About 250 families are engaged during the summer months in the manufacture of kelp, 600 tons of which are annually prepared: attempts were made by the late proprietor to establish fishing-stations in several parts of the parish, but they all proved unsuccessful. The harbour of Scalpay, on the eastern coast, is much frequented by foreign ships; and the numerous bays and creeks are convenient places of resort for small craft. Kelp, and wool and other country produce, are sent off by sea to market; and the lobsters taken here are regularly sent by smacks to London. A packet runs twice a week in summer, and once a week in winter, between Tarbert, in Harris, and Uig, in the Isle of Skye. An annual fair is held at Tarbert, in July, for the sale of cattle and horses; the sheep graziers send their stock to the Falkirk tryst. Ecclesiastically the parish is in the presbytery of Uist, synod of Glenelg, and in the patronage of the Earl of Dunmore: the minister's stipend is £158. 6. 8., of which nearly two-thirds are received from the exchequer; with a manse, and a glebe valued at £45 per annum. A new church with 400 sittings has been lately built, the old edifice, accommodating only 250 persons, having become too ruinous for public worship. At Bernera is a government church, erected in 1829, to which a district is attached consisting of the islands adjacent to Bernera belonging to the parish. A missionary is supported at Tarbert by the Royal Bounty; the church and manse were provided by A. N. Macleod, Esq., the late proprietor, and the Earl of Dunmore has granted an excellent glebe to the missionary. His lordship, also, secures to the parish the services of a surgeon, who, in addition to his fees from the people, receives from Lord Dunmore a salary of about £70 a year. The parochial school affords instruction in Latin, in addition to the ordinary branches; the master has a salary of £30, with a house, and about £6 fees. Other schools are supported, and at Tarbert is a school maintained by the Education Committee of the General Assembly. The chief relic of antiquity is the ruin of a church at Rodil, once attached to the priory of St. Clement's, and, until it became too much dilapidated, used as the parochial place of worship.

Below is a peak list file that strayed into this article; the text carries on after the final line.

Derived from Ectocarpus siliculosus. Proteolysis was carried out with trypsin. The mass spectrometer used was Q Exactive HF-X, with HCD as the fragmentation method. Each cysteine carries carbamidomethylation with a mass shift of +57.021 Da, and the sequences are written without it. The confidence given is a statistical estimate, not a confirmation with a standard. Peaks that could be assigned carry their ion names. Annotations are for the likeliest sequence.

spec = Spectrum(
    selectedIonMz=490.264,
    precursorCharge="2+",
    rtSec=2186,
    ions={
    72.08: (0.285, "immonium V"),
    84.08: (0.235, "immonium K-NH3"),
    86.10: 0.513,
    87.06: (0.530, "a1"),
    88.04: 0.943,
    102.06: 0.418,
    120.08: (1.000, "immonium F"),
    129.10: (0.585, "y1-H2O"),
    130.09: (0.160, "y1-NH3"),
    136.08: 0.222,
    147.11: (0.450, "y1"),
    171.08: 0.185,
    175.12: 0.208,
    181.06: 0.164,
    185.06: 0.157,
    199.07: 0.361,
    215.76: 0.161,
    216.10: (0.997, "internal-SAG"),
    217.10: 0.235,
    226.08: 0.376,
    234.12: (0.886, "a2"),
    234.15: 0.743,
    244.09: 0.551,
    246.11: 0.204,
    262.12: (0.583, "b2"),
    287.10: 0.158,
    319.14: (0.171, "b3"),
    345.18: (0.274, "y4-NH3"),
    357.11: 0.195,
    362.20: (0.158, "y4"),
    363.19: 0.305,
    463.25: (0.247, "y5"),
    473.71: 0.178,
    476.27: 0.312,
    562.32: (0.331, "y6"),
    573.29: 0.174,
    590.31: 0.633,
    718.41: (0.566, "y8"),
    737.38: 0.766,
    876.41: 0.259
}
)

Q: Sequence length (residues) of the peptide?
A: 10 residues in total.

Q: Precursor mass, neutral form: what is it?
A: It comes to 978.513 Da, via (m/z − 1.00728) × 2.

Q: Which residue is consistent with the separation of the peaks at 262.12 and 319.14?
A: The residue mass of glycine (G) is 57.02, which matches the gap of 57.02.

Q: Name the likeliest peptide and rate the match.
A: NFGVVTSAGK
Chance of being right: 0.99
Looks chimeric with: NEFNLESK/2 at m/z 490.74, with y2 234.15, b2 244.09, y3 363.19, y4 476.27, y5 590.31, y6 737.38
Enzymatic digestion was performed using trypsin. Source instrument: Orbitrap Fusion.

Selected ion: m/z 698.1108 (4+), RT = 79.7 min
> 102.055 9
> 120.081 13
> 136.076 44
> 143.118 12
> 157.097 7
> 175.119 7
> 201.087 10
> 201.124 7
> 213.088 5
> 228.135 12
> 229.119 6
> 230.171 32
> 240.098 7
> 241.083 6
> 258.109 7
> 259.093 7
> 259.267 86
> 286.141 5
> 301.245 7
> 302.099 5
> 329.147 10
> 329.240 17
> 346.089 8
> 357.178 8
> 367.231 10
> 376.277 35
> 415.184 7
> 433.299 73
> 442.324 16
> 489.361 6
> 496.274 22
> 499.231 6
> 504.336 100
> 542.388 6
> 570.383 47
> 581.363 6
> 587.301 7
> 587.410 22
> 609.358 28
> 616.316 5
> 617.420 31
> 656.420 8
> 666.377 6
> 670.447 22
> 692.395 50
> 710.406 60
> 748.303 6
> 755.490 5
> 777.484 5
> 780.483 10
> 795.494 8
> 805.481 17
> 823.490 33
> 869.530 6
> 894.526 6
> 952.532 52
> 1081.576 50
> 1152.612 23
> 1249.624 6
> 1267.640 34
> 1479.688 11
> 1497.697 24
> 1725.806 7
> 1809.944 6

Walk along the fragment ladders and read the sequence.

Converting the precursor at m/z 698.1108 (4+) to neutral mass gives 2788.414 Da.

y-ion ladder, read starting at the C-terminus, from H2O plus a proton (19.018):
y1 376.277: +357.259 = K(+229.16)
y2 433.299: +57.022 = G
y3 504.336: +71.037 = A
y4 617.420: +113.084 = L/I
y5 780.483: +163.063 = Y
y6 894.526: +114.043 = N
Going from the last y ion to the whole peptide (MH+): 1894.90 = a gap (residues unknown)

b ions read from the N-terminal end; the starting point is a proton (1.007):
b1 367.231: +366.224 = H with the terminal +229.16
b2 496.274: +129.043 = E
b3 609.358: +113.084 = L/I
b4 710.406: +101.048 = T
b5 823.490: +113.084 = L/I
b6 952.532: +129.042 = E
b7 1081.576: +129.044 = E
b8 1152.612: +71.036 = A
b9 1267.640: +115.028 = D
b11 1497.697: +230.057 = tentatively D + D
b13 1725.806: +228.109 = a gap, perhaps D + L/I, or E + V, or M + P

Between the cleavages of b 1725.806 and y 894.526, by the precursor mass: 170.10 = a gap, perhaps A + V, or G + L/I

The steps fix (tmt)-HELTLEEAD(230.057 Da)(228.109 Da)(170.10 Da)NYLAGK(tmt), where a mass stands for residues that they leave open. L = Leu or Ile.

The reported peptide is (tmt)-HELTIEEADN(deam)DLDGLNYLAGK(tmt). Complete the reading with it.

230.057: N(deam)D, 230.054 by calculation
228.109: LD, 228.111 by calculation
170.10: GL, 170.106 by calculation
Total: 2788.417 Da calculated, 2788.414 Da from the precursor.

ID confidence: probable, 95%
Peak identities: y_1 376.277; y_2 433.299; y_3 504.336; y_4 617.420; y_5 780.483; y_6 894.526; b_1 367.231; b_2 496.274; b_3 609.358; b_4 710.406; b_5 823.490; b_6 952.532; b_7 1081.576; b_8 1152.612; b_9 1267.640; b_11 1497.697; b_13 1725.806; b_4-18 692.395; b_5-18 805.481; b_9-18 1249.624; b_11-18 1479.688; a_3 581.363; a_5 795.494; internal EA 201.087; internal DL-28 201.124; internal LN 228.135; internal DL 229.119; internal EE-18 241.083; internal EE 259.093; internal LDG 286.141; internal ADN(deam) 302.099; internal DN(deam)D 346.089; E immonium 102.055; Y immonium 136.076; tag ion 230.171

Transcribed from A Topographical Dictionary of Scotland, 1851 by Samuel Lewis